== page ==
LV Life Editor
The Muslim Student Association hosted an Islam Awareness Week that spread the religion of Islam through informative events each day last week.
Nala Kachour, president of the Muslim Student Association, helped pin hijabs on interested students and explained the purpose of the traditional head scarf last Monday.
Muslim women wear the head scarf for different reasons including a physical sign of Muslim identity and to become closer to God.
Kachour, who wears the hijab every day, said she feels unique because she is part of a small group on campus that wear the hijab.
Demairis Lao, senior art and art history major, said aside from the added heat of wearing a hijab, she enjoyed her first time wearing the traditional head scarf.
“I like the way Nala arranged the hijab and made sure it was secure underneath,” Lao said. “I picked the pale red hijab with gold embellishments because it was very inviting.”
Lao said the experience of wearing the hijab allowed her to gain a closer understanding of the Muslim community.
“For me to support Muslims I would have to stand with them in a very visual way and participating in Hijab Day did that,” Lao said.
Pomona Salcido, senior mathematics major, was hesitant to put the hijab on at first because she did not want to represent a false image.
“By wearing the hijab I feel like I need to carry myself a certain way,” Salcido said. “I did not want people to ask me a question and not know the answer.”
Salcido said she was drawn to the event because she has never had the chance to speak to someone who wears the hijab.
She said she has always had a curiosity for other people’s religious backgrounds.
“A lot of people have questions they are not willing to ask, but should be able to ask these questions to different cultures,” Salcido said. “To be educated is the only way we can communicate with each other.”
On Tuesday a small group painted verses from the Qur’an, the holy bible of Islam, on graffiti boards that were placed in Sneaky Park for a few days.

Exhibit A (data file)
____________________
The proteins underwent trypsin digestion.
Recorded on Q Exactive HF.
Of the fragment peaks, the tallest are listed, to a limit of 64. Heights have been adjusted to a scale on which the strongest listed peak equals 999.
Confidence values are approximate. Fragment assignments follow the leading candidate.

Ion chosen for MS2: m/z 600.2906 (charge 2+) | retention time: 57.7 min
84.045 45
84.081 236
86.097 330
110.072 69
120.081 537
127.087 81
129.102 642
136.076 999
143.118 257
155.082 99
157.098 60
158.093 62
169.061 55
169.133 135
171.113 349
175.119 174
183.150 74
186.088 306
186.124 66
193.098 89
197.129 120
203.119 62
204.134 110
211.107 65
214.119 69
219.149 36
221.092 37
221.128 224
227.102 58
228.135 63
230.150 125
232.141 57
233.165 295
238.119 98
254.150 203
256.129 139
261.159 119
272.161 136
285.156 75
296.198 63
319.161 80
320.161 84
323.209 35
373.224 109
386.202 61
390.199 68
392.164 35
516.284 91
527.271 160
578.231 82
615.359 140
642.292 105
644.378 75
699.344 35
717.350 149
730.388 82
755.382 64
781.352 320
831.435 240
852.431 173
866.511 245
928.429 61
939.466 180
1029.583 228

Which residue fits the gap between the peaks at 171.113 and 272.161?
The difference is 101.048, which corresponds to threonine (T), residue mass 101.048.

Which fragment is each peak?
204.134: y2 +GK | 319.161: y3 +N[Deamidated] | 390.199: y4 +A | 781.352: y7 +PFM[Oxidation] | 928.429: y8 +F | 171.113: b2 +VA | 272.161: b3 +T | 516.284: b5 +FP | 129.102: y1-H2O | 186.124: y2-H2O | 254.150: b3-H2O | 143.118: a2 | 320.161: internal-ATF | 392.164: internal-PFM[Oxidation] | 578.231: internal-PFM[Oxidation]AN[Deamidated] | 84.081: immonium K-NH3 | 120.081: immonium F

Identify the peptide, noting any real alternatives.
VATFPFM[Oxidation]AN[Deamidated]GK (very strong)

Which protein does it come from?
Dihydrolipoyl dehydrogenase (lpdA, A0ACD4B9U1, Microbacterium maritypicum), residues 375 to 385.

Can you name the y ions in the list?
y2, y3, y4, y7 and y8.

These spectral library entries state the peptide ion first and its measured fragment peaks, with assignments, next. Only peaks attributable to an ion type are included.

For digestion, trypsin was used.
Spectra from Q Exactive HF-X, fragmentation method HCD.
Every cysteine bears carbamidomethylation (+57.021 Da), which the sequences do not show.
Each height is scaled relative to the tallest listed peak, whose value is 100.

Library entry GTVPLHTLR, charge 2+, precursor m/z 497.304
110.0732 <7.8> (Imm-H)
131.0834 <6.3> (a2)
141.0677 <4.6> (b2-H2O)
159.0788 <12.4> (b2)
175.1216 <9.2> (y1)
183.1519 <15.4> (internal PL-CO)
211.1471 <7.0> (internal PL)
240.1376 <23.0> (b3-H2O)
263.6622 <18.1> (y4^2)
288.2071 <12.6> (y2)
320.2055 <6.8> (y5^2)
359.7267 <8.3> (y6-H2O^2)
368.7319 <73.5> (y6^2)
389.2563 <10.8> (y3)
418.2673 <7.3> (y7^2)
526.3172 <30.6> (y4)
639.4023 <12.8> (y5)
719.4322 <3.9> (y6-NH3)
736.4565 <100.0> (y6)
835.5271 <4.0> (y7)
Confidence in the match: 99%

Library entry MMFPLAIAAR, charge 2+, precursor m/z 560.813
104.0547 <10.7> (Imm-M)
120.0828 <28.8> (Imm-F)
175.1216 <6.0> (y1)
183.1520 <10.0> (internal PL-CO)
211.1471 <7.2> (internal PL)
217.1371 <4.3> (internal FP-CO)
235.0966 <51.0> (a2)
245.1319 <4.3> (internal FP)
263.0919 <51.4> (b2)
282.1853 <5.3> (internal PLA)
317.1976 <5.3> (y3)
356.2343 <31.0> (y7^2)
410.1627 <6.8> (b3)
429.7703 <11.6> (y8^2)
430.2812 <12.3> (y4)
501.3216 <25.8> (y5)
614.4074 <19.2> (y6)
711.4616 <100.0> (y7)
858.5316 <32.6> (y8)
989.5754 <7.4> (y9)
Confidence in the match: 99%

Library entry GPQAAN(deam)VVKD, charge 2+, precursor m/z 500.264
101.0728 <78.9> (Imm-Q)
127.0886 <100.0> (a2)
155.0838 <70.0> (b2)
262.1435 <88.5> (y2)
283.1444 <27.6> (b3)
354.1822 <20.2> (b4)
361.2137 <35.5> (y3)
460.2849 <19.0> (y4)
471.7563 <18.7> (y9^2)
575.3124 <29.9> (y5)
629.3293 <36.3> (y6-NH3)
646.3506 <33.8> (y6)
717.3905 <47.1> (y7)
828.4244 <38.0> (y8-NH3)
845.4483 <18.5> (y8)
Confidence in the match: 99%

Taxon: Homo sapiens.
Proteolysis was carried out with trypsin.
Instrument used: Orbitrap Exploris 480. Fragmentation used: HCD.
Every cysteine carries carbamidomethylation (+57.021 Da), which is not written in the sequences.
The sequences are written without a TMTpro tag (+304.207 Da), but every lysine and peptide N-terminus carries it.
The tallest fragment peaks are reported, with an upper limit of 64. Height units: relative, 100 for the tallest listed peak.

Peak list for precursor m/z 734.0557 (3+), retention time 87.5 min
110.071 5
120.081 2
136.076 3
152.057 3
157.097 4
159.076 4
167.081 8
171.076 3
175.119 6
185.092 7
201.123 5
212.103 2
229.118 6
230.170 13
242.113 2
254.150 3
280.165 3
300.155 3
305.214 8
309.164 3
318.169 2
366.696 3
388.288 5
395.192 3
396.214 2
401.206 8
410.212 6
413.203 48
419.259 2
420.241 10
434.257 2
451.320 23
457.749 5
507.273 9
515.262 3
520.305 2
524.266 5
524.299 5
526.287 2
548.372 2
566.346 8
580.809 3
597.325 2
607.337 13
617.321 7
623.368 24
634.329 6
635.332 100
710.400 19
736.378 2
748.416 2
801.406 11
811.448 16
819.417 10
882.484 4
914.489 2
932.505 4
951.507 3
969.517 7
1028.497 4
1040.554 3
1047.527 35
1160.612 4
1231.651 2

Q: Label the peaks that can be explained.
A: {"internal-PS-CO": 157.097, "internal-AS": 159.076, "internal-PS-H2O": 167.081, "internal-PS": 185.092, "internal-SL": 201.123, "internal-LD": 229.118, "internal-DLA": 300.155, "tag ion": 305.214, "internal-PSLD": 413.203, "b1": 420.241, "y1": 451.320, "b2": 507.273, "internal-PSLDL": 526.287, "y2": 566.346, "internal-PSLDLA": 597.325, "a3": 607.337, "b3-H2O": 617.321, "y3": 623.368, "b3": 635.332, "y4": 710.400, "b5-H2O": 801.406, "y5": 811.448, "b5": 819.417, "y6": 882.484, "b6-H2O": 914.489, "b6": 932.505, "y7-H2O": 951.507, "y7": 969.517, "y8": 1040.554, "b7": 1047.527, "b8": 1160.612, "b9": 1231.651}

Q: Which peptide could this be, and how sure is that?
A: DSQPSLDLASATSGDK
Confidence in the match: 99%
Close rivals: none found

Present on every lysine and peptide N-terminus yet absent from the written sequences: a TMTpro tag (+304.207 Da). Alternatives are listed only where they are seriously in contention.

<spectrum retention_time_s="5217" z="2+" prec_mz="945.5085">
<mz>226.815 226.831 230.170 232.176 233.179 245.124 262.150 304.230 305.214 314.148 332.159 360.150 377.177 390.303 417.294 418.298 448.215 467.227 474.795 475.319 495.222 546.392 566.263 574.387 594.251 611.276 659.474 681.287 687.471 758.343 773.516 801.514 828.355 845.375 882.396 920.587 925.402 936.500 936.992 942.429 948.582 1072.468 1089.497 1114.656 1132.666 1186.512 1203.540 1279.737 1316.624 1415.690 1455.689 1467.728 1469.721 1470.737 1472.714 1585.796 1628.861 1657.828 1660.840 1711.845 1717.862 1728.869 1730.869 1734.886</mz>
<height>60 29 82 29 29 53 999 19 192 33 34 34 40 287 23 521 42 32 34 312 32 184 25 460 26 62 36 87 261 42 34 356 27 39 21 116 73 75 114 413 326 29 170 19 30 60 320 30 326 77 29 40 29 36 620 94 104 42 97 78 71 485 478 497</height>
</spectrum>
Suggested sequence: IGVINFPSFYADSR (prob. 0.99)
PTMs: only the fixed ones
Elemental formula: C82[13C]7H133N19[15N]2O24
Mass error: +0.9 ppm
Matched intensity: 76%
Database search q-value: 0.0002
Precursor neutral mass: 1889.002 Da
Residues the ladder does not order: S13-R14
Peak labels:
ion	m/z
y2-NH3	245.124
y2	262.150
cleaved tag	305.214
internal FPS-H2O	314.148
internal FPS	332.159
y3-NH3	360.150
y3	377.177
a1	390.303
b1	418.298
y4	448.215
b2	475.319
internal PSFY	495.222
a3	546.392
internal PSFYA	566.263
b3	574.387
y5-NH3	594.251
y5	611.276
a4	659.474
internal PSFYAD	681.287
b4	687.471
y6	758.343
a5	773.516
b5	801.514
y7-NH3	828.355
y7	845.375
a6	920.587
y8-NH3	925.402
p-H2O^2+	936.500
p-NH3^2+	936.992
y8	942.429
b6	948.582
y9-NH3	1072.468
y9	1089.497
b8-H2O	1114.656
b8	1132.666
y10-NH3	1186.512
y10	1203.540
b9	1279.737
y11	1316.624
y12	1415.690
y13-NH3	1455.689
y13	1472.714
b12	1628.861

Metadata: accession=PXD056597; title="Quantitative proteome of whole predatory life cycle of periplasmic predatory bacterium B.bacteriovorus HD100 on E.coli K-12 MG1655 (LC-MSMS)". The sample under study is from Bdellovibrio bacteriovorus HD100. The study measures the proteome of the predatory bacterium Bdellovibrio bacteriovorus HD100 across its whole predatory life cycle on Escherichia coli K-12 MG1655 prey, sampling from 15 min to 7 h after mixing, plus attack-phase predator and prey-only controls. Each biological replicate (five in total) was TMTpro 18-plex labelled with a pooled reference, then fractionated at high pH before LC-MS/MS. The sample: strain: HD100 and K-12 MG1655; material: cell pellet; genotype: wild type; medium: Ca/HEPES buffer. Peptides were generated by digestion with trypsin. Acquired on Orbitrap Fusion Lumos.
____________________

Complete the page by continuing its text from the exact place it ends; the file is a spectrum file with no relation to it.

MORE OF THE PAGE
On Wednesday and Thursday Kachour and members of MSA distributed 200 sunflowers with quotes attached from the Prophet Muhammad and his cousin Imam Ali.
Kachour said sharing Islamic quotes with people on campus helped inform the campus community about the religion.
“It took down that barrier,” Kachour said. “It created an Islamic community between Muslims and non-Muslims on campus.”
On Thursday, members of the Muslim Student Association hosted a Halal dinner that attracted more than 15 people. The members explained why Muslims eat Halal food and walked through proper dinner etiquette.
Halal is an Arabic word for food that is permitted under the dietary restrictions of Islam. This includes not eating any meat that comes from pigs or consuming any type of alcohol.
Kachour said some of the dinner etiquette revolves around maintaining personal health like sitting down to eat and drinking water before eating.
“Since it was a dinner with people coming over, it is advised by the Prophet that the host is the first person to eat in order to encourage everyone else to start eating,” Kachour said. “And the host should be the last one to finish eating in order to not discourage the guests to stop eating early.”
The group ended the week by hosting a traditional Islamic prayer in Sneaky Park. Kachour said Islam is one of the only religions that covers everything a Muslim does in their life.
“We do everything in a specific way that was told to us by the Qur’an or by the words of the Prophet Muhammad.”
The Muslim Student Association meets once a month on Mondays at 3 p.m. Those who are interested in the club can contact Kachour at email@example.com.
Layla Abbas can be reached at firstname.lastname@example.org.